Beliefnet News

By Adelle M. Banks
Religion News Service

WASHINGTON (RNS) A federal watchdog panel said Friday (May 2) that 11 countries should be named “countries of particular concern” for their records on religious freedom, including three that are not currently on the State Department’s list.
The U.S. Commission on International Religious Freedom urged the inclusion of Vietnam — which was removed from the State Department’s list in 2006 — and Pakistan and Turkmenistan.
Commissioners who traveled to Vietnam in 2007 found “very uneven” progress on the improvement of conditions for religious freedom, said commission Chair Michael Cromartie in a letter to Secretary of State Condoleezza Rice. “Arrests, detentions, discrimination, and other restrictions continue,” he said.
Cromartie also cited continuing “religiously motivated violence” in Pakistan and “official harassment of religious adherents” in Turkmenistan.
The other countries recommended for the designation of “countries of particular concern” are Burma, China, Eritrea, Iran, North Korea, Saudi Arabia, Sudan and Uzbekistan, which have been on the State Department’s list since 2006.
“Developments of the past decade have strengthened the importance of freedom of religion or belief, as the U.S. government navigates a world threatened by religion-based extremism and religion-imbued conflict,”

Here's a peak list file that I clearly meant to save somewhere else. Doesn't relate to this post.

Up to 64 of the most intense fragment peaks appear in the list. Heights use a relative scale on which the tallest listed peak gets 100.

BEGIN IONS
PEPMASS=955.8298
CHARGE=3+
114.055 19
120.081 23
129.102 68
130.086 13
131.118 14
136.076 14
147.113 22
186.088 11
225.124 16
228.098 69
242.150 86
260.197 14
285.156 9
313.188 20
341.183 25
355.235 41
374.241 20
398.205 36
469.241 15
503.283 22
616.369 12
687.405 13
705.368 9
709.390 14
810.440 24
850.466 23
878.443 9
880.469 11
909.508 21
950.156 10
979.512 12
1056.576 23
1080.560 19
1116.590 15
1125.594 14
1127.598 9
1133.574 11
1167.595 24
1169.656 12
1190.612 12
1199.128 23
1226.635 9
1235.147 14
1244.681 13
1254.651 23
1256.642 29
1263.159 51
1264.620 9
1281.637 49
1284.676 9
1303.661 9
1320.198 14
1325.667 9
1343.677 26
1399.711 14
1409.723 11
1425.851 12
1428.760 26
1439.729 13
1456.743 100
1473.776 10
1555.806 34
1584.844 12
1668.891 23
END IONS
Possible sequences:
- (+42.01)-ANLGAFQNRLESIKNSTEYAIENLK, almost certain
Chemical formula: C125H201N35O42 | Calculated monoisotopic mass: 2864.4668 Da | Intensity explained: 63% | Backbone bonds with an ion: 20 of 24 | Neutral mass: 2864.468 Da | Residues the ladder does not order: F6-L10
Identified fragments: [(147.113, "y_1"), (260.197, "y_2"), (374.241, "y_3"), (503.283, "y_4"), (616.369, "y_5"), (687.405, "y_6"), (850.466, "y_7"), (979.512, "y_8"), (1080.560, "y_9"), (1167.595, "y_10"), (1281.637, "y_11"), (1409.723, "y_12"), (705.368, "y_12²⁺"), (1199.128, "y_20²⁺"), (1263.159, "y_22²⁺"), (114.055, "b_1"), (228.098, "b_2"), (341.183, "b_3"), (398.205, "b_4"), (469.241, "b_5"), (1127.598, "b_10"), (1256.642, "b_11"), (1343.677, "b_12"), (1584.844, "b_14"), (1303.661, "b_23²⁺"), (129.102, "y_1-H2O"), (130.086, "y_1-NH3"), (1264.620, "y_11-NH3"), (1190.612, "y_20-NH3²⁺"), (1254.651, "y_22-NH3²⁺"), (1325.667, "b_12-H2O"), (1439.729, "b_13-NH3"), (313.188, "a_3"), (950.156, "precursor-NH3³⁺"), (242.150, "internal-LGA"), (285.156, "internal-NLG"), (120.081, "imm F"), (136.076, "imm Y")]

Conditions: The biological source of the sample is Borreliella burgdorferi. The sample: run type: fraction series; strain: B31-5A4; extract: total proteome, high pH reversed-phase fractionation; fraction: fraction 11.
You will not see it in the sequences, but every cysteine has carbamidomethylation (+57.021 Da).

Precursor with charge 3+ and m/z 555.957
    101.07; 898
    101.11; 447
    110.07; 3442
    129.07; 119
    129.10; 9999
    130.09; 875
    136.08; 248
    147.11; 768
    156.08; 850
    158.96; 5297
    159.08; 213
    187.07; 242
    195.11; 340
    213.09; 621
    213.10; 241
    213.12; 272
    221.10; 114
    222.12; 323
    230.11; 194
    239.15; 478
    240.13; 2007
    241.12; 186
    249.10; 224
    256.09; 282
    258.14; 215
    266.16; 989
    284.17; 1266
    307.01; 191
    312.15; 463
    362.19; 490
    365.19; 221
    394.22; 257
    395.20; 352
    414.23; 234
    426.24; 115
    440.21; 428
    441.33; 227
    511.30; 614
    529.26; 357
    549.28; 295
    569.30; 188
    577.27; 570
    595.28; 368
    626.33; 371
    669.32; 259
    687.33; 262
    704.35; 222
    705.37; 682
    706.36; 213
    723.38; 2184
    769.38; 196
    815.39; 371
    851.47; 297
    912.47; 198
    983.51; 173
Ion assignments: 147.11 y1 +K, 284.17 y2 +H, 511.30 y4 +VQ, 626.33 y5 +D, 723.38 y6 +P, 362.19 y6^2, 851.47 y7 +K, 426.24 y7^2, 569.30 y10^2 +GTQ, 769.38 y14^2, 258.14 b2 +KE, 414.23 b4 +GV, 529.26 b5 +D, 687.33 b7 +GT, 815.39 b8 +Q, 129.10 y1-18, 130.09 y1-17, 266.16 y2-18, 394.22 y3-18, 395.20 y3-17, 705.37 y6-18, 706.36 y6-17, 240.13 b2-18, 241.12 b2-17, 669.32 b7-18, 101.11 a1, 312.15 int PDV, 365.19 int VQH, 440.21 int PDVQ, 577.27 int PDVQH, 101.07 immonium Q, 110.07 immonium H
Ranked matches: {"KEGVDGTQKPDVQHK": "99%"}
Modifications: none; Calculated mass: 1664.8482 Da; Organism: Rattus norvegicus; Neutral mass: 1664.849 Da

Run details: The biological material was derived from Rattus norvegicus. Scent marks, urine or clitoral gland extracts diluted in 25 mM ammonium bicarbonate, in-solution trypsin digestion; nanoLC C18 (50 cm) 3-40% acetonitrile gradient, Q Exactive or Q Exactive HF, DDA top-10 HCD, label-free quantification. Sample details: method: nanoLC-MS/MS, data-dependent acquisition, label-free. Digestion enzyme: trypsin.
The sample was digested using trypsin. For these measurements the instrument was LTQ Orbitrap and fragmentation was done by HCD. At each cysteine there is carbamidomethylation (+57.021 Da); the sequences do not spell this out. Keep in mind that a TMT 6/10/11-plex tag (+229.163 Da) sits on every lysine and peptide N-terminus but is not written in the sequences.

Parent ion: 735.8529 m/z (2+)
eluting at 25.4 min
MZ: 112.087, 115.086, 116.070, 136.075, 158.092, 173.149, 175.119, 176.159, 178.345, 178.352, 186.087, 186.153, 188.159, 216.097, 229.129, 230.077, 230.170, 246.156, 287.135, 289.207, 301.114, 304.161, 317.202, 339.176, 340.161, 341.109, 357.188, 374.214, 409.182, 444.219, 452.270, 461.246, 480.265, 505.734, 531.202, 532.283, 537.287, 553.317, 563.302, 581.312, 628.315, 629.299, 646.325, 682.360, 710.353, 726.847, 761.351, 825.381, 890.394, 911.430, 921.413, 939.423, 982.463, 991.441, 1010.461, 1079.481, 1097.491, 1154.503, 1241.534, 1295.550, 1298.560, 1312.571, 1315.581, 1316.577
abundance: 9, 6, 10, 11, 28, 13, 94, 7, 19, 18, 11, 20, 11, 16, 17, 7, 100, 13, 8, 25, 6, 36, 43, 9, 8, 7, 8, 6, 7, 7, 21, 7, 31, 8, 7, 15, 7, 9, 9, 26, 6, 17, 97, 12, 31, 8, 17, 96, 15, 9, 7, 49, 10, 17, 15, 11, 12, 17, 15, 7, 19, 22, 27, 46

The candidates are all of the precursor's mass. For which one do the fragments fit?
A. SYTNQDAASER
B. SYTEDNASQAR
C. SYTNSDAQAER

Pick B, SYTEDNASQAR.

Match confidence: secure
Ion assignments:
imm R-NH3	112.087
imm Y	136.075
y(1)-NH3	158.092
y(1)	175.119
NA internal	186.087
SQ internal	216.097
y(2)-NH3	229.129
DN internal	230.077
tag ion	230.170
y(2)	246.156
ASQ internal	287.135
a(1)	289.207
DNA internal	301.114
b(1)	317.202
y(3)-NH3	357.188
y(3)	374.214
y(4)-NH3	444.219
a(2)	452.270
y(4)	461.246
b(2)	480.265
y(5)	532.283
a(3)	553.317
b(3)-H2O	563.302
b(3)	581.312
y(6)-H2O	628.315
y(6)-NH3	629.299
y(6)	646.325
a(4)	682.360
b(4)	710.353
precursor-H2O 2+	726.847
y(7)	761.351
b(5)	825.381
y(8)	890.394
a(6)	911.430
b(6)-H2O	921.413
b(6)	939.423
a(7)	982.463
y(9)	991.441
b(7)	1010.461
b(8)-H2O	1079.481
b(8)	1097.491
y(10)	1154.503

Cromartie said in a statement that accompanied the release of the commission’s annual recommendations.
The commission also cited countries on its “Watch List” that require monitoring because of religious freedom violations permitted or implemented by the governments: Afghanistan, Bangladesh, Belarus, Cuba, Egypt, Indonesia and Nigeria.
Commissioners say they continue to be “seriously concerned” about religious freedom in Iraq, which was on their 2007 Watch List, and will be traveling to the region in May. They plan to issue a report on Iraq after the trip.
Copyright 2008 Religion News Service. All rights reserved. No part of this transmission may be distributed or reproduced without written permission.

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